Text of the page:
THE OUTSORCEROR'S APPRENTICE
In some ways, The Outsorceror’s Apprentice is the inverse of Terry Pratchett’s Discworld; where that series features a fantasy setting that’s uncannily like our modern world in some respects, here Holt takes a (pointedly absurd) fantasy world and shows how it got that way due to the intrusion of the mores and methods of our modern world. The result is consistently amusing and clever, although it feels a bit aimless at first; once all the characters’ arcs start coming together, though, the novel picks up speed and the conclusion is a satisfying and entertaining one.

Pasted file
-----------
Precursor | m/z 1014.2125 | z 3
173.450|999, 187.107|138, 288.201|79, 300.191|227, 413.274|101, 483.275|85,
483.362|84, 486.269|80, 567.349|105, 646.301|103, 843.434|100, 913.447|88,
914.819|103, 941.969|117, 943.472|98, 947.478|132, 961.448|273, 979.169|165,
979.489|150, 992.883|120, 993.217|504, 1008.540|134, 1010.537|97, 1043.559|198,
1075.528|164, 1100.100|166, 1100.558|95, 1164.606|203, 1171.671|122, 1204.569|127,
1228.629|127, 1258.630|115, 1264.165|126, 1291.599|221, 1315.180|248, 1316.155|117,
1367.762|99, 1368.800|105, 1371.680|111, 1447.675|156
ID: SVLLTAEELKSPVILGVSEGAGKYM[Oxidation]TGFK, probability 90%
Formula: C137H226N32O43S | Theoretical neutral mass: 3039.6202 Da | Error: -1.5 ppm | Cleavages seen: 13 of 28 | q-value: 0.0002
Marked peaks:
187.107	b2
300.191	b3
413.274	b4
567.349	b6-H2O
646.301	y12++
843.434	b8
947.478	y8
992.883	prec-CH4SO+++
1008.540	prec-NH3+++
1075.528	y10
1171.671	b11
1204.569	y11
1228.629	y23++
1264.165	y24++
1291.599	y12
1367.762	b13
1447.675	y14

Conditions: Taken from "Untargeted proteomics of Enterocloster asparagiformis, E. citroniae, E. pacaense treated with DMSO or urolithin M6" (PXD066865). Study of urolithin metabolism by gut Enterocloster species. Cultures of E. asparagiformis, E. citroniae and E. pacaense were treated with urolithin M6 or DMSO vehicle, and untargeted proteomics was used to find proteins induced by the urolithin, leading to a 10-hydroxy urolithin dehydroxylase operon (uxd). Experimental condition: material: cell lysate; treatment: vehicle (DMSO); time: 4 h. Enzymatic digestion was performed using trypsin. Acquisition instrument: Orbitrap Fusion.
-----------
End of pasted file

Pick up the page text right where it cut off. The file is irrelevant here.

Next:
Everyone knows that knights slay dragons, goblins and dwarves mine glowing rocks when not killing each other, young women are accosted by wolves dressed as grandmothers before being saved by woodsmen and elves are supercilious. But how on earth do you get a sustainable economy out of all that? Once that thought starts occurring to various knights, goblin kings, carpenter’s daughters and, er, lawyers, the kingdom is never going to be the same again. Assuming any of them can actually reach the Wizard, who’s not exactly from around here ... (ORBIT, Jul., 400 pp., $14.00)